By Alejandro Grattan
The Nine Words That Changed America
Note: A married couple recently won a judgment from the White House for $80,000 stem-ming from an incident in which they had been jailed for trespass [on public land!] for attending a Bush rally while wearing T-shirts embossed with anti-Bush slogans. But this was only the most recent example of an ongoing policy, because for the past six years, the government has considered criticism of its policies to be unpatriotic if indeed not treasonous.
Given these events, it seems a good time to re-run this editorial. Some people have forgotten that America’s Founding Fathers believed that every citizen has not only the right to question his leaders, but the responsibility to do so, as well.
In 1734, in a small town outside New York City, the editor of a newspaper called The New York Weekly Journal was walking across the village square when he noticed a man who, after having been flogged, was still on public display, his arms bolted into wooden stocks. The editor, whose name was Zenger, asked the prisoner what his crime had been.
He had spoken out against the British Crown. The case had never gone to trial, yet the man had been severely punished. Outraged, the editor wrote an article about the matter—and was soon arrested himself. Left in jail for several weeks without adequate food and water, he became weak, dispirited and felt utterly abandoned by the time his case was finally scheduled for trial.
Zenger had more stalwart friends, however, than he thought, and one of them was the town’s most prominent attorney, a gentleman named Alexander, who began to work on the editor’s behalf. Another was the editor’s wife, who continued to courageously print his newspaper out of the cellar of their home. By the time the case came to trial, it had garnered the attention of most of the other American colonies.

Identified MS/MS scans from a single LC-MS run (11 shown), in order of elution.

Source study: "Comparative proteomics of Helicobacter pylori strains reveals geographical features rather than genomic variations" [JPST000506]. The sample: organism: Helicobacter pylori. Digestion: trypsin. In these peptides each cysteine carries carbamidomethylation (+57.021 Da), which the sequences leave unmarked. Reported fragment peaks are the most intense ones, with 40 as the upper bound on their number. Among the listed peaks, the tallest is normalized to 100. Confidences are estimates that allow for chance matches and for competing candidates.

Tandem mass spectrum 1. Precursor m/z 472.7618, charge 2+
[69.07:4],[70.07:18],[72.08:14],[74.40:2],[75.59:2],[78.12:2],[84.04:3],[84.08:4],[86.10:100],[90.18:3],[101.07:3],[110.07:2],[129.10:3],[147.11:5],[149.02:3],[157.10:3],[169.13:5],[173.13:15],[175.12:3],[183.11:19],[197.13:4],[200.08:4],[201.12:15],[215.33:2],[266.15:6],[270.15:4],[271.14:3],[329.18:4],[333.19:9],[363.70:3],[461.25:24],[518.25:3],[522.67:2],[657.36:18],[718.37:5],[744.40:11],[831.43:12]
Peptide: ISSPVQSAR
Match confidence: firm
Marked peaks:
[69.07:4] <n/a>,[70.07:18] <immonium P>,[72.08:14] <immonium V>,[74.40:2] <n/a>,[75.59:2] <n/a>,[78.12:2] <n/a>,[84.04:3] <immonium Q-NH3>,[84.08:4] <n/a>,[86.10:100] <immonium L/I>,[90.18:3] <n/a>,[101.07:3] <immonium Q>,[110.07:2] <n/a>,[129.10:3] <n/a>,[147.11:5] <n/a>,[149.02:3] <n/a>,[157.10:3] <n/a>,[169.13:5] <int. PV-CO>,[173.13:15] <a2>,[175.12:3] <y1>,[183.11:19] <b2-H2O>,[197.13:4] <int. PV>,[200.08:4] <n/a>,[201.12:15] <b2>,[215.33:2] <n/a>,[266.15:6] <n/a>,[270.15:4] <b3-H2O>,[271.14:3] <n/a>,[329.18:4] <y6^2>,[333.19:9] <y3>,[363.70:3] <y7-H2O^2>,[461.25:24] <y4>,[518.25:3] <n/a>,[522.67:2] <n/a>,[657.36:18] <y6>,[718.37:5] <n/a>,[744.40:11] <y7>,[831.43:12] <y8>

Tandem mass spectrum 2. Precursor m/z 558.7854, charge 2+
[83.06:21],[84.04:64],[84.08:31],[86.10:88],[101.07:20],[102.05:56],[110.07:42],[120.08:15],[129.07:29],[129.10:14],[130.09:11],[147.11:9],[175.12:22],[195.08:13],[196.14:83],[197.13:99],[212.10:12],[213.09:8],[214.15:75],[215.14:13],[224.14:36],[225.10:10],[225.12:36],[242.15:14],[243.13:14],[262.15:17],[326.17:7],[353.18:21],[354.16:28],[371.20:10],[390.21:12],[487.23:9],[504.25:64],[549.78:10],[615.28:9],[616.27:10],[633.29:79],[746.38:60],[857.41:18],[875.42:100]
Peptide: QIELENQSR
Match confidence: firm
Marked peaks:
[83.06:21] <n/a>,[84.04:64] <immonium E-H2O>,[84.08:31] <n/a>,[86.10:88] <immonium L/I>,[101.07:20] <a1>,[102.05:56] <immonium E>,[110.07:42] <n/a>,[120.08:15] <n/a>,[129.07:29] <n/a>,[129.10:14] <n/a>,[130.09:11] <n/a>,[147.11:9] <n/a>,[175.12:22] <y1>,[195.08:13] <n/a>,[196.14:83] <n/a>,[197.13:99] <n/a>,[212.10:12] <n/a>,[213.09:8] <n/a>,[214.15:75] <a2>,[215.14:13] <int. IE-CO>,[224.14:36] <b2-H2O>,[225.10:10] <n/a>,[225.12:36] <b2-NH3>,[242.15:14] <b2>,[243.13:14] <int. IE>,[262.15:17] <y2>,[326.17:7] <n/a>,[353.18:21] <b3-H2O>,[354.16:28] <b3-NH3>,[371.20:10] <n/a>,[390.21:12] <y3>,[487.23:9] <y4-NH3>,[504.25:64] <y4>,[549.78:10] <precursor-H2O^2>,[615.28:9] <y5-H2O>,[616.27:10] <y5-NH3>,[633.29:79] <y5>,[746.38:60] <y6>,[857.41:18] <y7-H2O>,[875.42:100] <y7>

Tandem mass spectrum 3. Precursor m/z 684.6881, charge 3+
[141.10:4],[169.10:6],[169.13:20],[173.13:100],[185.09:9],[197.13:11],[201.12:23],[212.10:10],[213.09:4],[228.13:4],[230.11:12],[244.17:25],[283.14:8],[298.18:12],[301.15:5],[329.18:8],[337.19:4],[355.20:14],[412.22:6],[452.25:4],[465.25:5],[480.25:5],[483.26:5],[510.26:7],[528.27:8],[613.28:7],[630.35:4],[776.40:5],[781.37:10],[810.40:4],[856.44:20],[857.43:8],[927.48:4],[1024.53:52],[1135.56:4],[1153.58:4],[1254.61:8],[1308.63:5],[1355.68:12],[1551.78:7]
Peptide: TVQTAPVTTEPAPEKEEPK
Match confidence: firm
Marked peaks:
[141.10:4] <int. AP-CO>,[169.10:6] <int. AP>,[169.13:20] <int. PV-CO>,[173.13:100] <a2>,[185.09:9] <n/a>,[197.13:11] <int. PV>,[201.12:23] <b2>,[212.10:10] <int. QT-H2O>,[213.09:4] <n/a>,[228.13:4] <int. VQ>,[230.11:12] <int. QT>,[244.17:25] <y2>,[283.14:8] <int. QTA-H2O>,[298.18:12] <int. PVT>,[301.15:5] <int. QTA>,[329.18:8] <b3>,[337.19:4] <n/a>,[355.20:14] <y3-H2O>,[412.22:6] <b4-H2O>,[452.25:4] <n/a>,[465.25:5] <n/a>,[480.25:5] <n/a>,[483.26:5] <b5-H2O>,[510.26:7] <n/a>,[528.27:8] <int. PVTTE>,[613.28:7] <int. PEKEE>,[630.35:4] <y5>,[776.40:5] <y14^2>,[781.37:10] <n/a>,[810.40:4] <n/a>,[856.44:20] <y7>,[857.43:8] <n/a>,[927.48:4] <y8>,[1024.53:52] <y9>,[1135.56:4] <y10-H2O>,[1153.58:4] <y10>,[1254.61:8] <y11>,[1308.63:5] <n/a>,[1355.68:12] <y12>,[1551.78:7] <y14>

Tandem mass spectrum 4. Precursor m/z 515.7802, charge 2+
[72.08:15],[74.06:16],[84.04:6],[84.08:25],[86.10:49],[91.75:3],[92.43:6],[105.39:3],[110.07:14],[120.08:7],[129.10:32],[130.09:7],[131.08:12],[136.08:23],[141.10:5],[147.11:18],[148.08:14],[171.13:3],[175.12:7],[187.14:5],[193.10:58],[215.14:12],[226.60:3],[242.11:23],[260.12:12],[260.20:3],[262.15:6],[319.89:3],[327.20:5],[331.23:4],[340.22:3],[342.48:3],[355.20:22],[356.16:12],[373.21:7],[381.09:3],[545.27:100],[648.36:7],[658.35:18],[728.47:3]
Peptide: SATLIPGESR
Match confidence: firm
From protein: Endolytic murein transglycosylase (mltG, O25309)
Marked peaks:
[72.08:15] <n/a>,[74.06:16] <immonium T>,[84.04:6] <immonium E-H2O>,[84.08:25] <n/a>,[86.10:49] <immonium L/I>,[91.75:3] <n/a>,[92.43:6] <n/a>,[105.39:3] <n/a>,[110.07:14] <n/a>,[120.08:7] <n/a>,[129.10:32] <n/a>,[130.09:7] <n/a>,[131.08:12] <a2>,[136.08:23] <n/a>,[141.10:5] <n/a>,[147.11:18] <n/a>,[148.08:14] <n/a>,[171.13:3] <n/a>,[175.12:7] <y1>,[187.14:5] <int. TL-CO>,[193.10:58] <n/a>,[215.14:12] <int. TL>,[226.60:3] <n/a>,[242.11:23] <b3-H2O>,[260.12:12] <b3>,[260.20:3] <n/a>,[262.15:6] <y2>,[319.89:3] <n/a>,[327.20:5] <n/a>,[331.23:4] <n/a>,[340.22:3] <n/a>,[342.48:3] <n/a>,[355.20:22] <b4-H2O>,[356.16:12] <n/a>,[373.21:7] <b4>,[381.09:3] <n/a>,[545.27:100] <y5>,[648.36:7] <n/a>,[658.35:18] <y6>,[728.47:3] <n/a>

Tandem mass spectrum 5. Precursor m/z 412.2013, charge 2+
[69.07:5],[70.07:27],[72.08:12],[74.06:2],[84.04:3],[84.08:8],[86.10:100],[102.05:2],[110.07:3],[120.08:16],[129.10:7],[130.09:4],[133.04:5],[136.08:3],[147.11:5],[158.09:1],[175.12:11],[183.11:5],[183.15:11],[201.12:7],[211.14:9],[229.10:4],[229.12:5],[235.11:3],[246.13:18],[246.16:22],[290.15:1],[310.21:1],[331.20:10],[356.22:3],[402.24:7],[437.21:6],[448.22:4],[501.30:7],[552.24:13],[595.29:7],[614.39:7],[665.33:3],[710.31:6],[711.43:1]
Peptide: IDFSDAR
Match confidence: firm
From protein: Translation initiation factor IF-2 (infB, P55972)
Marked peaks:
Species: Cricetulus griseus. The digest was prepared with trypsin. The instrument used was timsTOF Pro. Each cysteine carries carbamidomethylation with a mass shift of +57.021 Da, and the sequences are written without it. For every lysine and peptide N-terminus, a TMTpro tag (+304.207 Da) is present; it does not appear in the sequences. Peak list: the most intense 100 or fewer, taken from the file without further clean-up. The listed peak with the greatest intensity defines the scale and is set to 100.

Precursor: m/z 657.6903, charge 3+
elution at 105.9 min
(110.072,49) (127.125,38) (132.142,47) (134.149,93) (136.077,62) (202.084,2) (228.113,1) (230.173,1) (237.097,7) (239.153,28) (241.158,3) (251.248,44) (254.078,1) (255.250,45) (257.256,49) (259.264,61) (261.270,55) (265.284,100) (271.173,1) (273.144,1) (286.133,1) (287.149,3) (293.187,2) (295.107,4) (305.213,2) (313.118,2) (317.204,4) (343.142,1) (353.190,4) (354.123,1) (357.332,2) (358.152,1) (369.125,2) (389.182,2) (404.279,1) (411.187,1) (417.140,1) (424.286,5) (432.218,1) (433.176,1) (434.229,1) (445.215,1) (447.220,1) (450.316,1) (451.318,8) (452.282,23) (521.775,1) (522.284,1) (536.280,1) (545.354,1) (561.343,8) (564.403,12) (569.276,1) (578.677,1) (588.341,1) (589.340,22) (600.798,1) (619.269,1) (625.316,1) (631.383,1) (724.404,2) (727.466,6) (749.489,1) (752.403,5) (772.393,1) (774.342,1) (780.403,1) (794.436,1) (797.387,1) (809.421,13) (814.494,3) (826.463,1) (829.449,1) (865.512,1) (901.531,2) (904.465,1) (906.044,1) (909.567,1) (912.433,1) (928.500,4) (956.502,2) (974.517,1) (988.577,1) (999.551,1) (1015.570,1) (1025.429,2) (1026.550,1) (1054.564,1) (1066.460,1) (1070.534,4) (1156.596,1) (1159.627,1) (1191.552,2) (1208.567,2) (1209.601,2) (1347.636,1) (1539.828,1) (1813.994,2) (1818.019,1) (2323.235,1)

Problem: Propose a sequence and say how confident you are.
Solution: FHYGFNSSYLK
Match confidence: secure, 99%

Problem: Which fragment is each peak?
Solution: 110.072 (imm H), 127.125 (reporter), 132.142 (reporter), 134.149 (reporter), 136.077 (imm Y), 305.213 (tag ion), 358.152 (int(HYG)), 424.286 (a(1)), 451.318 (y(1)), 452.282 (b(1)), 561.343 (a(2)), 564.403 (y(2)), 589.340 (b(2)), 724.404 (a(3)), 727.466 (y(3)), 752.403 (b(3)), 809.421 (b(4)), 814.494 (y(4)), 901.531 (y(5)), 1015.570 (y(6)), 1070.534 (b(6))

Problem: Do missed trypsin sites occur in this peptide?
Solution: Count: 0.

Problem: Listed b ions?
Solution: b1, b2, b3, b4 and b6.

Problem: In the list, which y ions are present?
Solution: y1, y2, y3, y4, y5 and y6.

However, the outcome seemed preordained. The judges, subservient to the Crown, had been bribed, and the jury was filled with people too uneducated to fully understand the issues. Justice, it seemed, was about to go on vacation.
The attorney, realizing his client might hang, rode hell for leather for several days to Philadelphia, where he enlisted the aid of a man named Hamilton, reputed to be the finest lawyer in all of North America. Together, the two men hurried back to New York, arriving just as the trial was ending.
Striding into the courtroom as if he owned it, Hamilton immediately launched into one of the most inspired arguments for free speech that had ever been heard. Finally, with the spectators and even the members of the jury bursting into cheers, a not-guilty verdict was hastily rendered.
Hamilton had sounded the first clarion call for the right of every citizen to voice his opinion about the government without fear of recrimi-nation or retribution—be it from the King of England all the way down to the mayor of a small village. In time, that call would make it into the Constitution of the United States of America, and today it is part of what makes the U.S. of A. the great nation that it is.
“...Congress shall not abridge the right of free speech...”
Those nine words would eventually change the course of history.